In this final volume of The Creative Writer series, everything that has gone before resolves into a vision of the writing life that will move students far beyond mere theory toward practice and success. The goal of each 18-week section (one for short stories, one for poetry) is for students to craft a piece to be submitted to a literary journal.
Unlike previous volumes,The Creative Writer Level 4: Becoming a Writer doesn't include notes for mentors. Students at this point should be able to work alone, though Fishman stresses over and over the necessity of having an editor—writers grow too close to their work and need an objective eye to point out flaws, inconsistencies, etc.
Many of the same topics are covered here as in the preceding books, but more in-depth and with the design of helping students hone their skills and polish their work to the point of publication. The exercises become much more difficult (for instance, in the poetry chapters students begin to explore formal poetry and to write sestinas, villanelles, and more), but this is only to be expected as students who've progressed this far are presumably intent on a writing career or at least writing as a serious hobby.
Fishman helps students become disciplined, persist in the daily task of writing whether they have a hectic schedule or not, and to think and read as writers in order to develop their craft. Increasingly, exercises cause students to think outside the box and to use creativity and knowledge together to author the best work possible.
Students without a strong desire to pursue writing seriously will likely by frustrated by the minutiae in this volume. It would benefit any student to complete The Creative Writer Level, but most kids will simply stop trying after yet another exercise requiring them to write in a way that comes naturally to very few. Those who already love writing, however, will simply love it more under Fishman's expert and energetic instruction.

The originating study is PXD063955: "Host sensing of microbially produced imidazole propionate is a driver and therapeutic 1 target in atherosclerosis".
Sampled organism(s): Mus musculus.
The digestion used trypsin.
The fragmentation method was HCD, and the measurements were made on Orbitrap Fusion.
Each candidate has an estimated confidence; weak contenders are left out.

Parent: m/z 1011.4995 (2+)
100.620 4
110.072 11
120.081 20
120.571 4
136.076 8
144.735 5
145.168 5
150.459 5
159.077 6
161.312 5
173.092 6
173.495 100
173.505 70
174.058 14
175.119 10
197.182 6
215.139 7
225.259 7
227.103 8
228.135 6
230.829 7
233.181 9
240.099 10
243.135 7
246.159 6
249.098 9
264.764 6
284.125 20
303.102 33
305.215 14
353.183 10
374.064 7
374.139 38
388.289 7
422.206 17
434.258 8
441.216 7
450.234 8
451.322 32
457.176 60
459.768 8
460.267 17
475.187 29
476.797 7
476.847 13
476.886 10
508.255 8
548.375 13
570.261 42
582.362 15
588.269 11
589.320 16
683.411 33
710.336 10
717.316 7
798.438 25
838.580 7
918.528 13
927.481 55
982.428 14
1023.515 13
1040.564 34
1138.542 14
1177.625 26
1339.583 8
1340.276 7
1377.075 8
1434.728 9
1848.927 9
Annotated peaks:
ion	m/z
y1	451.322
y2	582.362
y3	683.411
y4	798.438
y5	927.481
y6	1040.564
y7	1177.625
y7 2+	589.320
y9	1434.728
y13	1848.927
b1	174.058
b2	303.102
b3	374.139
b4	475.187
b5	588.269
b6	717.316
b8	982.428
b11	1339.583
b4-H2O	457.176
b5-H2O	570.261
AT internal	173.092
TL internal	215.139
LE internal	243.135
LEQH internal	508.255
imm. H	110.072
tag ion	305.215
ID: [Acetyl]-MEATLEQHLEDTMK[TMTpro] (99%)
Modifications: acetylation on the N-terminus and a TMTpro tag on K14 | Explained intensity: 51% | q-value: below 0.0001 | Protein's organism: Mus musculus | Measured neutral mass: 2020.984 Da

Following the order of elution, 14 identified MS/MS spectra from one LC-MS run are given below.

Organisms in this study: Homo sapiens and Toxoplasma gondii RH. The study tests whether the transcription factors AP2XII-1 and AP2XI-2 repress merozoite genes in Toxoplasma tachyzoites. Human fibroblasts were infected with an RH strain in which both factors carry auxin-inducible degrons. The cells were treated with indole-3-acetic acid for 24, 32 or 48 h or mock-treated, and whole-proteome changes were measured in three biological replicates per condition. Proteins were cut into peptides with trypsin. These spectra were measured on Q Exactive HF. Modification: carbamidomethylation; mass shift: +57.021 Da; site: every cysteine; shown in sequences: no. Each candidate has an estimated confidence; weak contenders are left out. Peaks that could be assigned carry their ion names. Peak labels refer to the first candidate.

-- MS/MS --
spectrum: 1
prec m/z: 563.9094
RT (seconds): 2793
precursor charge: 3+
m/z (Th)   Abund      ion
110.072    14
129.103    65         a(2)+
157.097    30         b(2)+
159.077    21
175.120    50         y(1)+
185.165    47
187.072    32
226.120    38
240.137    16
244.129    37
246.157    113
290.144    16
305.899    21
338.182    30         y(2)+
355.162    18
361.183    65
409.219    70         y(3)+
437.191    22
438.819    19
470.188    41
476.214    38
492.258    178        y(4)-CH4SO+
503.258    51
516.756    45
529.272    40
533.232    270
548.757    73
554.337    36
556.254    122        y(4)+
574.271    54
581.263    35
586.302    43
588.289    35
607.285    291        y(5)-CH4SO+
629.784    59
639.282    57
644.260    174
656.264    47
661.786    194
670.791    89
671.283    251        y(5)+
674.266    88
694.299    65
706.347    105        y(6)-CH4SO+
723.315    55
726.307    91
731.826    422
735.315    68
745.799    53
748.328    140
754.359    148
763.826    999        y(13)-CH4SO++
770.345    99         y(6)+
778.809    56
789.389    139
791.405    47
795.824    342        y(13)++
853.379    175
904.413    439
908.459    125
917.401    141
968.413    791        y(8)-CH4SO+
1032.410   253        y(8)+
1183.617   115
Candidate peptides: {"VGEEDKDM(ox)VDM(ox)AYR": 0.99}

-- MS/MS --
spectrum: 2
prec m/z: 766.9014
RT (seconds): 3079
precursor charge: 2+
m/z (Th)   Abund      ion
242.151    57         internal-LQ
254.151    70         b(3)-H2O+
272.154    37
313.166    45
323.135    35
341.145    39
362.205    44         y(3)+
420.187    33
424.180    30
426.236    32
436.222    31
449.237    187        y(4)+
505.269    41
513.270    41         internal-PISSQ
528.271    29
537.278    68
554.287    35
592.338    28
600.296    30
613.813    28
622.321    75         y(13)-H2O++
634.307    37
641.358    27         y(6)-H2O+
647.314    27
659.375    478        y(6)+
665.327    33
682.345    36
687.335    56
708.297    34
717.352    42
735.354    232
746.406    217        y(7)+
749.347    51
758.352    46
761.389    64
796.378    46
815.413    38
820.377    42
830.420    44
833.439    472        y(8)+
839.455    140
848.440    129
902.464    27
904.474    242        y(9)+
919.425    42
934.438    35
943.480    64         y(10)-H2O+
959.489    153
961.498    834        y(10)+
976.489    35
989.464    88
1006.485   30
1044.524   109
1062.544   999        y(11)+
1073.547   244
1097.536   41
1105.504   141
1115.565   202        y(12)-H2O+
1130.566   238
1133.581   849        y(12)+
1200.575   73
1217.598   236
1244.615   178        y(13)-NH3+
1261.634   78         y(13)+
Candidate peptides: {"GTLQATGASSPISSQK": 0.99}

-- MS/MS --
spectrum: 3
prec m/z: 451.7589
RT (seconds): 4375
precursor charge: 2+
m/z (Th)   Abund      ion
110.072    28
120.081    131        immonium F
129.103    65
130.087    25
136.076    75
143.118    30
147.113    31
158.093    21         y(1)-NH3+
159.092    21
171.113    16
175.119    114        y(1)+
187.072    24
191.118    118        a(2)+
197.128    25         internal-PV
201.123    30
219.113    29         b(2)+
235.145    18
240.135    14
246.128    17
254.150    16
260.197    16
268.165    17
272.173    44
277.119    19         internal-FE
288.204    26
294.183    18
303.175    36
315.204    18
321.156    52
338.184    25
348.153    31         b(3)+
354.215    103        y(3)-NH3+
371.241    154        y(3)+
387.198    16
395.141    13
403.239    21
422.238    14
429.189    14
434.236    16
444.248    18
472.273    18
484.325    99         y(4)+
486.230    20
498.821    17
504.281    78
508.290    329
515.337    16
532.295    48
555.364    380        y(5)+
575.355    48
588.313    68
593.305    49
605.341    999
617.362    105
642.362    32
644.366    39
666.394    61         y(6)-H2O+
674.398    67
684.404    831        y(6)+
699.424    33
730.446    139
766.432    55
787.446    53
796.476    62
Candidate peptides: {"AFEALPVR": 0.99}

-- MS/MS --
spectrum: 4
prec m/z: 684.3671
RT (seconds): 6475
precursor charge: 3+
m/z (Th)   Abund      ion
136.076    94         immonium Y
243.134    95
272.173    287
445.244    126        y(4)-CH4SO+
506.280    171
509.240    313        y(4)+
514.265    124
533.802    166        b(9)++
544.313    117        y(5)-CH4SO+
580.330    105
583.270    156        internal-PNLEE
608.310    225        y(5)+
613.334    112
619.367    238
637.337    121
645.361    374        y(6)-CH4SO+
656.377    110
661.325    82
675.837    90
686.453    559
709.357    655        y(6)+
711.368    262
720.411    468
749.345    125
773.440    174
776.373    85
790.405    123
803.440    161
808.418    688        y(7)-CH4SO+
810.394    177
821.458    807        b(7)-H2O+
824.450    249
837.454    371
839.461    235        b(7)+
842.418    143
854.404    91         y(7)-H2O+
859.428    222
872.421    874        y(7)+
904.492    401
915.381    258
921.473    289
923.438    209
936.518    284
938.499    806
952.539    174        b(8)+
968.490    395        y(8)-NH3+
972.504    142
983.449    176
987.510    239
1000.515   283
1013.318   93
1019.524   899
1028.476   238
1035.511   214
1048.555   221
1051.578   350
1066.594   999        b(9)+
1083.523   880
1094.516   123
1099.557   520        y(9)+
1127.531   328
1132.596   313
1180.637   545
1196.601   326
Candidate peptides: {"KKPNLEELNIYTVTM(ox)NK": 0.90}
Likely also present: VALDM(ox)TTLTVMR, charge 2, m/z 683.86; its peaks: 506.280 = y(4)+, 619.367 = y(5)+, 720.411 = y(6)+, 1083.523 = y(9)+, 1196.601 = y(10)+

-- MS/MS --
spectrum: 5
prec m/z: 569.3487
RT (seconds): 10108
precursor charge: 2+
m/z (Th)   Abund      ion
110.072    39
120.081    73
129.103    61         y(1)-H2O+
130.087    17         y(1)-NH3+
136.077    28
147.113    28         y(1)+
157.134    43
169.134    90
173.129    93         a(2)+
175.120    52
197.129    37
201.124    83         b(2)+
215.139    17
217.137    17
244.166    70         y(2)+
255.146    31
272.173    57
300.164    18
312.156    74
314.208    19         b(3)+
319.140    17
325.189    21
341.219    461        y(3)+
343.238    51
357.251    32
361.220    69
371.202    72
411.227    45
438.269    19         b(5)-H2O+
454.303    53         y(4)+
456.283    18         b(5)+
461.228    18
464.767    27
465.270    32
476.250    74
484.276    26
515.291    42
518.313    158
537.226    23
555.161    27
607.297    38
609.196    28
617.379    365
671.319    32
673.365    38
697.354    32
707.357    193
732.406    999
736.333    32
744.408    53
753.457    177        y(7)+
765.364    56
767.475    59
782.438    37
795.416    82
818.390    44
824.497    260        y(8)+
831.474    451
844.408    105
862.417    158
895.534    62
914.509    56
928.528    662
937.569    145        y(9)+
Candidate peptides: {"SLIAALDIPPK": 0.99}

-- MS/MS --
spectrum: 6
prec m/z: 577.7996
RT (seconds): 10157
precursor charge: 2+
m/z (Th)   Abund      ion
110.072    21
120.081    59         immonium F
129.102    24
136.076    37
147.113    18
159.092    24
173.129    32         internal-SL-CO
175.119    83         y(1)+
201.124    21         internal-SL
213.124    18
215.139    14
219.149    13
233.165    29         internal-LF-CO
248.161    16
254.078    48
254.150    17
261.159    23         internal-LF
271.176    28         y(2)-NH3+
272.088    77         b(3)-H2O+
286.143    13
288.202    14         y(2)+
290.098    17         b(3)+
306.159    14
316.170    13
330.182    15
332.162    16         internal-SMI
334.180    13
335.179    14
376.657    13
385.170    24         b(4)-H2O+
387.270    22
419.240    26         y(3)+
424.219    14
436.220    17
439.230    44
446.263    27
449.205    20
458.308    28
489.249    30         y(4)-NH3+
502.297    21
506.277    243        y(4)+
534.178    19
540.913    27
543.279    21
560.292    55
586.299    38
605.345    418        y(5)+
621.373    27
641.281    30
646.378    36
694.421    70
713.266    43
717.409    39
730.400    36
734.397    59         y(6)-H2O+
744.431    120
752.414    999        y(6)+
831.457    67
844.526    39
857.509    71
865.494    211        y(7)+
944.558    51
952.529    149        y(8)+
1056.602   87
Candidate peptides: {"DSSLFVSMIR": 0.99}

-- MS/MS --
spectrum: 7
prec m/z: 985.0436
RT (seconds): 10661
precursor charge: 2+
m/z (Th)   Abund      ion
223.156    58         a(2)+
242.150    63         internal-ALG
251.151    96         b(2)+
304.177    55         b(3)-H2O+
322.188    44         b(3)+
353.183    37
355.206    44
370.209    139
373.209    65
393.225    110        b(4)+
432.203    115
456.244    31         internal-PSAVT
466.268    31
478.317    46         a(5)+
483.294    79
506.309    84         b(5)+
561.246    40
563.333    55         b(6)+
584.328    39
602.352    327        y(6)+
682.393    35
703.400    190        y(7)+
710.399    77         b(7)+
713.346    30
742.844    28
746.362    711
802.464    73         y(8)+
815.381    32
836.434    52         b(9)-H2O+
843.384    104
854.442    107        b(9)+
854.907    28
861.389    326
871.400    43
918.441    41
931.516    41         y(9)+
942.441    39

Some of the reading selections and assignments are a bit mature for younger students. If your middle or early high school student is working through this text, Fishman recommends you preview the reading assignments beforehand. Overall, this isn't a text for younger students, as they probably haven't had a sufficient foundation laid for them.
While it's possible to jump right into this last volume, it's best read after the preceding three volumes. Fishman follows a trajectory throughout the series that builds and blossoms as it continues, and this is the logical culmination. However you choose to use it, this is an excellent book and an excellent series, and we highly recommend it for all those (even adults) wanting to pursue creative fiction and poetry writing more seriously.
Review by C. Hollis Crossman
C. Hollis Crossman used to be a child. Now he is a husband and father, teaches adult Sunday school in his Presbyterian congregation, and likes weird stuff. He might be a mythical creature, but he's definitely not a centaur. Read more of his reviews here.
Review by C. Hollis Crossman
C. Hollis Crossman used to be a child. Now he's a husband and father who loves church, good food, and weird stuff. He might be a mythical creature, but he's definitely not a centaur. Read more of his reviews here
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